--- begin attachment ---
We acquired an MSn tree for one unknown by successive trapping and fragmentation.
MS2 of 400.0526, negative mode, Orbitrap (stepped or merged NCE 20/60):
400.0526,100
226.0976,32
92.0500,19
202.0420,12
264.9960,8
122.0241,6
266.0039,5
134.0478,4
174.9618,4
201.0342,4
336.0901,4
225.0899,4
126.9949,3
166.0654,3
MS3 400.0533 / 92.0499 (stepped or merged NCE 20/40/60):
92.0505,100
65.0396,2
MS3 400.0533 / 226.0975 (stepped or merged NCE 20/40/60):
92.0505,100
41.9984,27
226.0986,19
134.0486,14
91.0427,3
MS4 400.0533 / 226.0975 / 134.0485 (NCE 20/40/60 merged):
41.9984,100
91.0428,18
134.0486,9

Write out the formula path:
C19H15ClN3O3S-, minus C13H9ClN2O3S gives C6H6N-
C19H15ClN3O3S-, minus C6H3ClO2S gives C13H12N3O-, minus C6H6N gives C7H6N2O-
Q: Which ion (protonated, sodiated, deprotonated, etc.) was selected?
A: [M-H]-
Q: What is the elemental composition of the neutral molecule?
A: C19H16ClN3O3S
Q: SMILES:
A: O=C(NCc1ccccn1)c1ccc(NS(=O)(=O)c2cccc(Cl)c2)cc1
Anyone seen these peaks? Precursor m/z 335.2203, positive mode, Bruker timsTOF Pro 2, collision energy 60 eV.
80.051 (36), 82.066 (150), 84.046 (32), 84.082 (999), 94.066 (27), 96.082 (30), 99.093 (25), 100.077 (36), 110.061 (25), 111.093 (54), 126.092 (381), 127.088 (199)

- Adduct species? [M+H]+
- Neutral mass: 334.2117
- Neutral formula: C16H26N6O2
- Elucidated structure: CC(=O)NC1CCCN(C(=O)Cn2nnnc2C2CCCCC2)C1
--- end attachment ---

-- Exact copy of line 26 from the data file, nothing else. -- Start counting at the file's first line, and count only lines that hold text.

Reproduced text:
MS4 400.0533 / 226.0975 / 134.0485 (NCE 20/40/60 merged):